- People are really, really friendly
Many times we have been looking at The Book and people have asked us if we are lost and helped us, or just chatted to us when we crossed the road and given us great advice. Our Taipei host, Fiona, made us so welcome, checked our itinerary each night and advised us what to do, how to get around, even gave us a lift to the port when we were leaving.
- Coffee is cheap and tasty
Chains and non chains of coffee vendor are everywhere and they are all really affordable and blooming great! We have now gotten to be coffee snobs, with a penchant for mandheling coffee. Drip coffee and single origin is very popular and isn’t just a new thing, coffee shops have been around since the 1950’s.
- Tea is expensive but worth it
We saw tea being grown, then tasted it, learning how to make a proper brew it wasn’t as intricate as a Japanese tea ceremony, but we could taste the difference in the teas and styles. We are now tea snobs as well.
- Taiwan is compact and bijoux with excellent infrastructure.
It is simple to travel around due to its size but also because of helpful signage and announcements in English, and stations having good maps of the local area. There is also the Ezy card, which acts as an Oyster card, being able to be used on all transport in Taipei, but you can also use it all over the country, brilliant and saves you money.
Taiwan is reputed to have the best Japanese restaurants outside of Japan which is some compliment as the Japanese are so particular about their food. The seafood we had at Aquatic Addiction was some of the freshest we have seen outside of Japan, and that experience was one of the highlights of our trip so far. We have also eaten middle eastern food and Indian curries, and seen Mexican and Greek restaurants. Sadly no Georgian restaurants have opened yet. Also, night markets – see below
The reason we first got interested in Taiwan was for the night markets, and they are amazing. All so different, some just for walking and snacking, some with cafes, restaurants, all with an amazing variety of foods.
Whatever you want to see you can get it within a short train or bus ride. We have experienced clear beaches, sulphurous thermal spas, volcanos, stunning mountains, blue lakes, with opportunities for hiking, cycling, or scootering! Just travelling around you see a lush, green landscape full of wildlife which is unique to this small and perfectly formed beautiful isle .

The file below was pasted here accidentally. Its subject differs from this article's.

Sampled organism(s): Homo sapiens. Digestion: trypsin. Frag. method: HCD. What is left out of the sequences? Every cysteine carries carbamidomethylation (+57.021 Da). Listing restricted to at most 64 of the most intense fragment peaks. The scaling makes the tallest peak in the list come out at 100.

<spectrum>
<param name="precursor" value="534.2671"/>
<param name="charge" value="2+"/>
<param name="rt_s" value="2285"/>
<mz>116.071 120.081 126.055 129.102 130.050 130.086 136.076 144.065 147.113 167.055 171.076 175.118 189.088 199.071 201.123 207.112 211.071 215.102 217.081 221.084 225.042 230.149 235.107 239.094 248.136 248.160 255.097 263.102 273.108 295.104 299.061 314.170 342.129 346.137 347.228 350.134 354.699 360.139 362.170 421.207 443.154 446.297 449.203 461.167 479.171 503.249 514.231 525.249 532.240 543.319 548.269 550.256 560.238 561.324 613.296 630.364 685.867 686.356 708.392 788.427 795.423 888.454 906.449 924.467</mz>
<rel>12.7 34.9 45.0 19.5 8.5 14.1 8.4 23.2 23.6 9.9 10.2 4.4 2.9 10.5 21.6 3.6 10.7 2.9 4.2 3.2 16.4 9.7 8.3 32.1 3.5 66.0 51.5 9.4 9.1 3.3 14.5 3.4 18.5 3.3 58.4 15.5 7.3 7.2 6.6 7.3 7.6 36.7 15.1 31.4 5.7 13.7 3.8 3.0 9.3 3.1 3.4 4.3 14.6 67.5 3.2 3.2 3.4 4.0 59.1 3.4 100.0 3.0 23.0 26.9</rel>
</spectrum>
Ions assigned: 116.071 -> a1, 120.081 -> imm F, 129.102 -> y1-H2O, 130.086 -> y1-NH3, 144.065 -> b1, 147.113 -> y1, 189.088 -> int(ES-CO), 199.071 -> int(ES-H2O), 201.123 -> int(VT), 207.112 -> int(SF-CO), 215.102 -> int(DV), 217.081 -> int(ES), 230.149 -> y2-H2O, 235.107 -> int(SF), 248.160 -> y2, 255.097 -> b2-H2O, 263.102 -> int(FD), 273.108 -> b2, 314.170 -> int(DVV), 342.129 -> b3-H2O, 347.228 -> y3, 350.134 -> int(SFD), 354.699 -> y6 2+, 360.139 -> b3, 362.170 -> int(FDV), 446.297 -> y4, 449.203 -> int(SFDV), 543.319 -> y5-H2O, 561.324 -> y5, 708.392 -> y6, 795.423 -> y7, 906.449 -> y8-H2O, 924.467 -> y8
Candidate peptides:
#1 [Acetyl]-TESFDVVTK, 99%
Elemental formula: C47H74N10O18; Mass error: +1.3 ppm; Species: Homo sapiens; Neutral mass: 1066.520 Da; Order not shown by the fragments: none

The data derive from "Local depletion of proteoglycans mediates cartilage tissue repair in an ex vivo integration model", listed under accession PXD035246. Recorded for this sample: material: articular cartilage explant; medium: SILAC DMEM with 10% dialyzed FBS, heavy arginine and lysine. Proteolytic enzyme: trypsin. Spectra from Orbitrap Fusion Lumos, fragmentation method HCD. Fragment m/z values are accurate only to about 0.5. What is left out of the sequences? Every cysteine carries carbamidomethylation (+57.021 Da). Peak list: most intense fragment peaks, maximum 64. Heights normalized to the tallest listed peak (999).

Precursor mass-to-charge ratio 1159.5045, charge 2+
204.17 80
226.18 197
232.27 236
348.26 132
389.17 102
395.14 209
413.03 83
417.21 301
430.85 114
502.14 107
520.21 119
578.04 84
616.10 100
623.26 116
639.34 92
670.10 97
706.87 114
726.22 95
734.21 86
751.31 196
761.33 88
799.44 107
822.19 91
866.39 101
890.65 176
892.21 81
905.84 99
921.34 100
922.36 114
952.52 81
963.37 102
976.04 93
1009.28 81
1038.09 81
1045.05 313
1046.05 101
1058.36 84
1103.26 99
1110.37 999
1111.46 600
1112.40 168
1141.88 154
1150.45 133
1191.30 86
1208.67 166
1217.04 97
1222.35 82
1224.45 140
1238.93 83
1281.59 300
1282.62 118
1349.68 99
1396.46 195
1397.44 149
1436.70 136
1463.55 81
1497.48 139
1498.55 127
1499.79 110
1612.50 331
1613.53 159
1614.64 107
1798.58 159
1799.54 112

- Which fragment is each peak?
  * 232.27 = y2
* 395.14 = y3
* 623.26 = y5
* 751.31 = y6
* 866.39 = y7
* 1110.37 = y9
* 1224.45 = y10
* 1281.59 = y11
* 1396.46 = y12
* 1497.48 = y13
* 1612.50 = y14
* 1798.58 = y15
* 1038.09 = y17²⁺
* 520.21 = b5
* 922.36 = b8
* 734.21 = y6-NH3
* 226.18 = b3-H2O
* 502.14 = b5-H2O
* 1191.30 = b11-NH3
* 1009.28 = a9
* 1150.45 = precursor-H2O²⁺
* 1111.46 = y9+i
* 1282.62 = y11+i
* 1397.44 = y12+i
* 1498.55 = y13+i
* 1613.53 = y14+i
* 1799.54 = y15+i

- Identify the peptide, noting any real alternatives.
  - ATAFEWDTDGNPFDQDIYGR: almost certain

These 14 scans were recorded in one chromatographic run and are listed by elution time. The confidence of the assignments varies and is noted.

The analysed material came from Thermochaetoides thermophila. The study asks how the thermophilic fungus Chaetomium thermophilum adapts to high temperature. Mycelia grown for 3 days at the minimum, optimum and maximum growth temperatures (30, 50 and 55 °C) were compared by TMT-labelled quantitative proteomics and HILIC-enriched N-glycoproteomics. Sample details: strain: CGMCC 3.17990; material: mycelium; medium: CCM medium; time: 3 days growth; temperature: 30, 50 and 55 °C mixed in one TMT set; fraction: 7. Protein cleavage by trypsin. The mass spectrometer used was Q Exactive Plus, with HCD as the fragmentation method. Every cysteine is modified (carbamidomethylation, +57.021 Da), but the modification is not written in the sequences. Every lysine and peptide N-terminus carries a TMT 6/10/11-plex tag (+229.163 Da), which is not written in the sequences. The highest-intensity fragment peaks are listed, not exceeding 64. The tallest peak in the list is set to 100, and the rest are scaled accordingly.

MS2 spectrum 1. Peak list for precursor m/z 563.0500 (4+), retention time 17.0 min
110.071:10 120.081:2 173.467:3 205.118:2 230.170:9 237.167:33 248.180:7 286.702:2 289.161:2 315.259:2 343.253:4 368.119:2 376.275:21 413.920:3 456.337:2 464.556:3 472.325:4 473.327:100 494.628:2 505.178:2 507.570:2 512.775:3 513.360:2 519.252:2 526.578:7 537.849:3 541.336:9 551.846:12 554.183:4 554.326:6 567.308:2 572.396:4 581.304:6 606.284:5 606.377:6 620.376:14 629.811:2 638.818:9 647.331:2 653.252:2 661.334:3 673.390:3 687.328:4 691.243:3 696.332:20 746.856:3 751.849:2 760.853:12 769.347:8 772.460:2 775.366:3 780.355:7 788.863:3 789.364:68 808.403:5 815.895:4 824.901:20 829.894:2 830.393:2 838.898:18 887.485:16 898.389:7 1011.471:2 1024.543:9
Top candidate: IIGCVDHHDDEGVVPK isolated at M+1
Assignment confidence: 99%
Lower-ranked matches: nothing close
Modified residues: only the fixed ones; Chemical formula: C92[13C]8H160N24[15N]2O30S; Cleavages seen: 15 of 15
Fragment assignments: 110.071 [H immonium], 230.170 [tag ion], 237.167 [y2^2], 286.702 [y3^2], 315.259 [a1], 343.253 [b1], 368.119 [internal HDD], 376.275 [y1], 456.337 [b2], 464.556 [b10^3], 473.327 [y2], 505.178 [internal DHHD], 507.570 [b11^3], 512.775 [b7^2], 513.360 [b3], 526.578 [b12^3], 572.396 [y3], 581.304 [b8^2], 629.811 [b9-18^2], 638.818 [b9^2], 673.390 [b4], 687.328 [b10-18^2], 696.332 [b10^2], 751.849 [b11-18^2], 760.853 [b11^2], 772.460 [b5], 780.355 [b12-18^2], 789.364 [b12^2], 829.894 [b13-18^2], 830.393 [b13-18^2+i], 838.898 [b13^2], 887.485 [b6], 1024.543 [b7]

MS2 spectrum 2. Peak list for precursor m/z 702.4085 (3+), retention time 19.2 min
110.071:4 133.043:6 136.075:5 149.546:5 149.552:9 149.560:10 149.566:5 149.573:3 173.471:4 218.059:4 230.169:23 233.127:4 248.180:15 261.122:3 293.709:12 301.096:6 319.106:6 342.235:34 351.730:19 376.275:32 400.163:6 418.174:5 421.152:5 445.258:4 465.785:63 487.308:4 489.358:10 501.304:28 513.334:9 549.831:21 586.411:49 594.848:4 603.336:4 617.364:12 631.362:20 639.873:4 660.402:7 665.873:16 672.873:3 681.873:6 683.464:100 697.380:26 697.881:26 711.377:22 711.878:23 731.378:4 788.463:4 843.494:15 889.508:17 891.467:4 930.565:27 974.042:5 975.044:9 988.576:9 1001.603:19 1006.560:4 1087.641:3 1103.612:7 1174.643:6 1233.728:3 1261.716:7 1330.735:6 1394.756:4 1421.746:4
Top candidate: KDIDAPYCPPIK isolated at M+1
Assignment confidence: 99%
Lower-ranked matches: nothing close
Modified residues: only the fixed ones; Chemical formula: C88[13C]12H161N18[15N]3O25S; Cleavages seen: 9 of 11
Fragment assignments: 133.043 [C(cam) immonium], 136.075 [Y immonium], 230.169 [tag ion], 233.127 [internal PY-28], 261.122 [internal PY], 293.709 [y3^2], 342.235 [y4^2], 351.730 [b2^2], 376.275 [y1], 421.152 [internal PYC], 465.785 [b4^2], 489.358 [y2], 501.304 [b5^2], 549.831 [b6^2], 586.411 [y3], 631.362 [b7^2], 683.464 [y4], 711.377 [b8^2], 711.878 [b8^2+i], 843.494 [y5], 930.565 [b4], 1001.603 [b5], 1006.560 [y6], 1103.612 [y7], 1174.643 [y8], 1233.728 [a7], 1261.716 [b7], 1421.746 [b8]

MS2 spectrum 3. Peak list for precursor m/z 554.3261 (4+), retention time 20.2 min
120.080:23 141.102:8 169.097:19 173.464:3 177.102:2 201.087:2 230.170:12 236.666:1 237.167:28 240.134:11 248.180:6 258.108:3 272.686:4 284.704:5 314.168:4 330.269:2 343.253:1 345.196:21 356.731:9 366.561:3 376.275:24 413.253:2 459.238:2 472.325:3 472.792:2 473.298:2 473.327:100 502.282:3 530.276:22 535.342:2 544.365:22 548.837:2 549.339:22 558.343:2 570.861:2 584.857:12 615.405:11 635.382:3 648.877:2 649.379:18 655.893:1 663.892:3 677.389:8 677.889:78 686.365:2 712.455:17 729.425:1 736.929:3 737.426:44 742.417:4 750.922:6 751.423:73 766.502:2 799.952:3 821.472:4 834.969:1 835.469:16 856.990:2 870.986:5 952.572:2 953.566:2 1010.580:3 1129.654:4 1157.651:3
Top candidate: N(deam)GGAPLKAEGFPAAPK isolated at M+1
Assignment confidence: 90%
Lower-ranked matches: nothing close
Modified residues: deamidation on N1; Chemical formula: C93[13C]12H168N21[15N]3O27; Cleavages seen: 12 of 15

- Taiwan beer, mango beer and Best whisky 2015.
These are just a few of the great alcoholic drinks we have had here, it is not a drinking culture, we rarely saw anyone drinking, but did manage to try enough beers and whisky to convince ourselves we liked it.
- South and North Asia mix.
There is the Asian living life on the street, but with an efficient infrastructure which makes this country a fabulous mix of cultures. It is cheaper to eat out than cook, so you see kids having food on their own which would seem strange at home, but is perfectly normal here. There are are street stalls everywhere, each having their own speciality, which we often don’t know due to the language barrier, but we have still enjoyed delicious food all over the country.
In a marked difference to other countries we have recently visited there is a refreshing vitality about the people, their fashion and sense of self. They all have individual style and are happy to be different to the next person having dyed hair, tattoos, and diverse fashion sense! There is also a refreshing sense of equality here, women are just as likely to be in positions of power in business and not just meant for the home (our views are from advertising and reading). It is also clear there is more sexual equality here, gay pride and gay rights are the most progressive in Asia and we saw gay couples being openly affectionate.
At home a train station food shop is to be avoided at all costs, here it is somewhere to go on a Saturday night for dinner. The one at Taipei main station is the best we saw, it had sections for beef noodle soup, Taiwanese and curry. There were also many Japanese restaurants, bakeries and coffee shops, with queues outside the popular places.
You see many strollers here and don’t know if they contain babies or pets. The Taiwanese love their pets, especially dogs who are often carried down the street as if they were little china ornaments.
You are likely to see youngsters accompanying their grandparents on a stroll, especially at the weekend. It’s the Asian respect for the older generation which we are finding more and more appealing.
In the interests of balance (you know, like the BBC) the only criticism of Taiwan is there are not enough rubbish bins. That is it. Everything else is just peachy.
So I think we can safely say that this is one of the best countries we have visited, and we are planning on visiting again.